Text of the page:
MBA Forecasts Originations to Drop 25% Due to Economic Uncertainty

There’s another tough year ahead with mortgage originations expected to drop 25% to $900 billion in 2012, down from an estimated $1.2 trillion in 2011, says the Mortgage Bankers Associations (MBA), driven by a significant decline in refinance originations due to economic uncertainty and fewer eligible borrowers, and only slight increases in purchase originations.

“Purchase volume will stay low as home sales in 2012 remain little changed from 2011, and as home prices begin to grow by the end of 2012,” said Jay Brinkmann, MBA’s Chief Economist and Senior Vice President for Research and Education, in a statement. “The gradual increase in mortgage rates will slow refinance volume, but the first half of 2012 will benefit from a spillover of applicants from the end of 2011, and potential changes to the HARP program may also increase refinance volume.”

Origination volumes in 2012 could end up at their lowest point since 1997, the MBA forecasts, thanks to continued slow economic growth and elevated unemployment throughout the year which could slow the improvement in delinquency and foreclosure volumes.

Purchase originations are forecasted to increase slightly to $412 billion for 2012, up from 2011’s $400 billion, the MBA expects to see originations shoot up nearly 87% to $770 billion in 2013 as the economy picks up speed and home sales and prices start to increase.

Fixed mortgage rates are expected to remain at historic lows, finishing 2011 at around a 4.5% average for the year, dropping down somewhat to 4.4% for 2012 before climbing back up to 4.9% by 2013.

However, despite lower mortgage rates towards the end of the year, refinance originations in 2011 will drop to $783 billion in 2011 down from the previous year’s estimated $1.1 trillion, as there were fewer eligible borrowers left to refinance.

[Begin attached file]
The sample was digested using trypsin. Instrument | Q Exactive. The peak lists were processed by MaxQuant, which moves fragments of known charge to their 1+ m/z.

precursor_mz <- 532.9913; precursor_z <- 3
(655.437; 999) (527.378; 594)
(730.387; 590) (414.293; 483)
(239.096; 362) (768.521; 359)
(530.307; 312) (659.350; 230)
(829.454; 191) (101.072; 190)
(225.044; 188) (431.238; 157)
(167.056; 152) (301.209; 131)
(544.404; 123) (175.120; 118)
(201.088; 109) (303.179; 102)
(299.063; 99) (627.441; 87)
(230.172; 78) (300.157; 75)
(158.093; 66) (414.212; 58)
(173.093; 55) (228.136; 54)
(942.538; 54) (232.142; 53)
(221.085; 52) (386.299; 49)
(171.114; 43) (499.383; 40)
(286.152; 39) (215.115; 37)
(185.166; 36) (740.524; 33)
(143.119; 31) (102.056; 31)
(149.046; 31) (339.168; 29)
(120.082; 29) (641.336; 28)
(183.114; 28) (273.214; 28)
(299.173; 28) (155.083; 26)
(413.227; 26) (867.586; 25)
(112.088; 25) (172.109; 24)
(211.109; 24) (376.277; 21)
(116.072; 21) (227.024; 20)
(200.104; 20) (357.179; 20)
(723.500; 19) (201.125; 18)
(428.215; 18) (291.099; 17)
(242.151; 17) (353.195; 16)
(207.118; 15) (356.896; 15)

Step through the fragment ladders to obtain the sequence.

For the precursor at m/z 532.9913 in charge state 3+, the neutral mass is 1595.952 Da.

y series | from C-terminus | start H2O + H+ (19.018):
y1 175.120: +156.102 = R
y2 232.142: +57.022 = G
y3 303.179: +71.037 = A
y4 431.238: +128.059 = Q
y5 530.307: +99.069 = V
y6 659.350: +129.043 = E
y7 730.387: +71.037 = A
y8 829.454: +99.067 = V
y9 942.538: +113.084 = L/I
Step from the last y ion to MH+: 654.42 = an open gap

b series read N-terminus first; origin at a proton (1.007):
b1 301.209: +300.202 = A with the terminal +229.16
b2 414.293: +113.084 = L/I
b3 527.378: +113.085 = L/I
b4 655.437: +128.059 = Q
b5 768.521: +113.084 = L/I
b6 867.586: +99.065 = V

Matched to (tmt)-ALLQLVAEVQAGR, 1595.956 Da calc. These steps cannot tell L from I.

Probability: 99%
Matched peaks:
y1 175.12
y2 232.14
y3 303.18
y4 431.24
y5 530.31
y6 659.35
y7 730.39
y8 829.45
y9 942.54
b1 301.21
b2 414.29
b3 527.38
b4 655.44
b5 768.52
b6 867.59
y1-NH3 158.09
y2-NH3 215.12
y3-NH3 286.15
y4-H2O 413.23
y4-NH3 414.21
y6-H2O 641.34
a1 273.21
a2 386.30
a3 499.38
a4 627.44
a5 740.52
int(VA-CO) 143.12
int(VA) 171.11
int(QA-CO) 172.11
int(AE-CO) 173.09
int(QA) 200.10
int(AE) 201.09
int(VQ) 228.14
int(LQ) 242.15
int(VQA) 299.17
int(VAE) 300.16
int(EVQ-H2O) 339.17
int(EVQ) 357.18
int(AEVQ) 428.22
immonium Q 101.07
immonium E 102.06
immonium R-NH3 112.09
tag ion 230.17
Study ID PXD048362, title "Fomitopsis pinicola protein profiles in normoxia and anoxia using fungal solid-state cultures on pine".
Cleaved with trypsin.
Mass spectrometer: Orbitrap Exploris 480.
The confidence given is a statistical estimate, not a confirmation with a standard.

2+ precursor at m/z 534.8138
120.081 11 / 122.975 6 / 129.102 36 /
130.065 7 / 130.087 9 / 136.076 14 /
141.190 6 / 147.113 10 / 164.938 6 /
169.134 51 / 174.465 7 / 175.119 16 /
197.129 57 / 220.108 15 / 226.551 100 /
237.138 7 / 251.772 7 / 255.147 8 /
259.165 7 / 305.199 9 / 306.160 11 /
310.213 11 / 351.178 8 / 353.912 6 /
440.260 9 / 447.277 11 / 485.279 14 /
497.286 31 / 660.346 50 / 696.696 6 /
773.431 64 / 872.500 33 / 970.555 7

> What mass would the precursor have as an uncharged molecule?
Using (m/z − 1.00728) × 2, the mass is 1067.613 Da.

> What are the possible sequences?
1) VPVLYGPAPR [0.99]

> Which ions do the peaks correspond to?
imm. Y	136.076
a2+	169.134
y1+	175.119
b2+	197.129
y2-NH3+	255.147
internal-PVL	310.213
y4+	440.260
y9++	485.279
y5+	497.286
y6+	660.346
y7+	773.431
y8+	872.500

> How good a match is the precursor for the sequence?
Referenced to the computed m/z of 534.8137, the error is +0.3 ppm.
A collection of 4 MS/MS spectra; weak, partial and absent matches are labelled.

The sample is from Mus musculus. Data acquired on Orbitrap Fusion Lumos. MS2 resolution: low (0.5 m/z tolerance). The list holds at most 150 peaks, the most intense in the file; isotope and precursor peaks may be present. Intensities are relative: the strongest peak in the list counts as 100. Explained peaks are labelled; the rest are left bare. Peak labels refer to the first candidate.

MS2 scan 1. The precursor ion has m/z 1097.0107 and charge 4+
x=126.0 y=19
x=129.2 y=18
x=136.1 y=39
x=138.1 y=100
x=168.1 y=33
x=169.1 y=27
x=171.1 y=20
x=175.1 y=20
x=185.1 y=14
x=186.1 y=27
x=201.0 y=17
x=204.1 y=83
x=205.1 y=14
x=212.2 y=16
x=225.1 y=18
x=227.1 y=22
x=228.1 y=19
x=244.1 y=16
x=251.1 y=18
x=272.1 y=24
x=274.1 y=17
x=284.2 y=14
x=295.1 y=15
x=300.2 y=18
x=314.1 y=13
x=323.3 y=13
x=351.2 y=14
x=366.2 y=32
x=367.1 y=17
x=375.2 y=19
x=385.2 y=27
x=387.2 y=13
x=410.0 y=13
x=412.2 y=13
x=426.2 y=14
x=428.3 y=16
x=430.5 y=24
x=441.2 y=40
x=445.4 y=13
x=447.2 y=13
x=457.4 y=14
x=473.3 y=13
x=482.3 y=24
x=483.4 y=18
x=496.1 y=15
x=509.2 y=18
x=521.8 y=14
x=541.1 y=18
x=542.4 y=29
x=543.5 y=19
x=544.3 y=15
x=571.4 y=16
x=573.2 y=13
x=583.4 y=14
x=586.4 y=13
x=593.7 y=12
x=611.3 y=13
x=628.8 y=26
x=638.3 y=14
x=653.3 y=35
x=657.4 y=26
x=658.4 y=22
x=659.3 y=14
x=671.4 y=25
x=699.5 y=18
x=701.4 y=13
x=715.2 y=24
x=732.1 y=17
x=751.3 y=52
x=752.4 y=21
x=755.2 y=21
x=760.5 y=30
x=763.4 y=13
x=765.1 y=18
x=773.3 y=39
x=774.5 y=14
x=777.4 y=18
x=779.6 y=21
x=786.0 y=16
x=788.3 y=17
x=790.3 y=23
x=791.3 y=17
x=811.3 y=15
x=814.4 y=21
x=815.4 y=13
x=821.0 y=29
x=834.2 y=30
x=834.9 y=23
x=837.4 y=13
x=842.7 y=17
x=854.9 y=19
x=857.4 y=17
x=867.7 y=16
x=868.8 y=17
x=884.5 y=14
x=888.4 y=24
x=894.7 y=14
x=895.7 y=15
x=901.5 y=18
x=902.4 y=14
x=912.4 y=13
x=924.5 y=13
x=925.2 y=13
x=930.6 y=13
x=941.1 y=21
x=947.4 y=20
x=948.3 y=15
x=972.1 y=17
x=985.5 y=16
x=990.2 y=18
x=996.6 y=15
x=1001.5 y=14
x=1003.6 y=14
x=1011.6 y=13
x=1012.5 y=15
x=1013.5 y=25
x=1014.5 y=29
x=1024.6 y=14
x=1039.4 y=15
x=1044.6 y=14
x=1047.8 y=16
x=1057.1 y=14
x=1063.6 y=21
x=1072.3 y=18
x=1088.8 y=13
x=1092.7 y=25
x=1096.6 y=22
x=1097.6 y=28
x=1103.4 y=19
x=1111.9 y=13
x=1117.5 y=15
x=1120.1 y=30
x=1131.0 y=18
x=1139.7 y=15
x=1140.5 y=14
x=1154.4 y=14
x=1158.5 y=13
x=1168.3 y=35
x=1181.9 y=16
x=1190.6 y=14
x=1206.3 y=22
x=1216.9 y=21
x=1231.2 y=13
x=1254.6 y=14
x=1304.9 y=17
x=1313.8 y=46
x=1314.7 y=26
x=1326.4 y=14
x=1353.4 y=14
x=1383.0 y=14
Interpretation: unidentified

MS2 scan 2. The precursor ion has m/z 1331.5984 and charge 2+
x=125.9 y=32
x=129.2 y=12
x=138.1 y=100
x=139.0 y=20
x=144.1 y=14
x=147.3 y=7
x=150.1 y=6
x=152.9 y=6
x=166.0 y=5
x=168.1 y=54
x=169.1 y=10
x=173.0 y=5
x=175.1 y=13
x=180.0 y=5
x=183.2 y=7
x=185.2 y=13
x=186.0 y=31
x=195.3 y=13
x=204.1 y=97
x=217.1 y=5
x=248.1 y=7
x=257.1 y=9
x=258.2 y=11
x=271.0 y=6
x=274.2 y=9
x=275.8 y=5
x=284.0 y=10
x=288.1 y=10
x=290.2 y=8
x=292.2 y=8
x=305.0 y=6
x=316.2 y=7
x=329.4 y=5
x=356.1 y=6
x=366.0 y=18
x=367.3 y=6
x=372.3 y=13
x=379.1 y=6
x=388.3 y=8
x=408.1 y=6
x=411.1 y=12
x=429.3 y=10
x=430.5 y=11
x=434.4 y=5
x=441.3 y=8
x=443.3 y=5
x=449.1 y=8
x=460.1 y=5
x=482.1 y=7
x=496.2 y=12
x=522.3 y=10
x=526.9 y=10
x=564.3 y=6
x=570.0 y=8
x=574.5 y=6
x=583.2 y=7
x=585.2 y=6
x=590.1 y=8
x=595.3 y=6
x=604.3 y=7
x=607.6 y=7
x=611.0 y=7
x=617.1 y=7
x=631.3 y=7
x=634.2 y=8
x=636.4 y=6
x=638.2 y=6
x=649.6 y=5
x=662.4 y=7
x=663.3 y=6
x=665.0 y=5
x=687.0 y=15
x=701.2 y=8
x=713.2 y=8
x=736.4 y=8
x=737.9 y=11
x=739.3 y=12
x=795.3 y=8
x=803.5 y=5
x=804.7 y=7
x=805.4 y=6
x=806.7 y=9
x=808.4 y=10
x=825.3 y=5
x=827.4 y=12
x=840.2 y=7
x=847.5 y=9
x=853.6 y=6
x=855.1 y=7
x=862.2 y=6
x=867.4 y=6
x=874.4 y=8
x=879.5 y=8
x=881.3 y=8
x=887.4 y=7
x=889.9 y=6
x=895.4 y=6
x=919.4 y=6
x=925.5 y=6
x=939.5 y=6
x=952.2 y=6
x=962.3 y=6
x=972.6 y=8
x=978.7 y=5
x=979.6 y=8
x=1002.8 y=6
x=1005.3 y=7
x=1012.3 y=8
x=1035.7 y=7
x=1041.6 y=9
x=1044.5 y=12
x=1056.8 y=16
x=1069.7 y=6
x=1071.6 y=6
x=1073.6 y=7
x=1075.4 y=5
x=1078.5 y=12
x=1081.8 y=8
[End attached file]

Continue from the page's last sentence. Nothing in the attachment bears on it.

“We expect this “burnout” to continue through 2012 and 2013, even as rates remain below 5%, with refinance originations falling steadily to $495 billion and then $332 billion, respectively,” said Brinkmann.

Europe’s worsening economic situation could also have an impact on the US economy.

“There is the risk that the European situation could harm the US financial system, and could lead to further damage to US consumer and business confidence,” Brinkmann said. “If that were to happen, we think that the US could fall into a short, and relatively mild recession.”

On the one hand, a recession would lead to a drop in 2012 origination volume, said Brinkmann, but if the economy experiences a faster recovery led by the housing market, it could mean faster home price growth and more sales volume, which would serve to somewhat increase purchase originations, but would cut off refinance volume sooner than the MBA’s forecast.

“We think growth driven by consumer spending on durables and business spending on new plants and equipment will keep the US out of recession, but there is significant uncertainty around this forecast,” said Brinkmann.

On a more positive note, with housing inventory and shadow inventory declining steadily, it’s possible the economy could lead to above trend growth in 2012, although this isn’t likely to happen, although Brinkmann said the odds of this scenario are “low and we think the most likely outcome is another year of frustratingly slow economic growth and stubbornly high unemployment.”

Written by Alyssa Gerace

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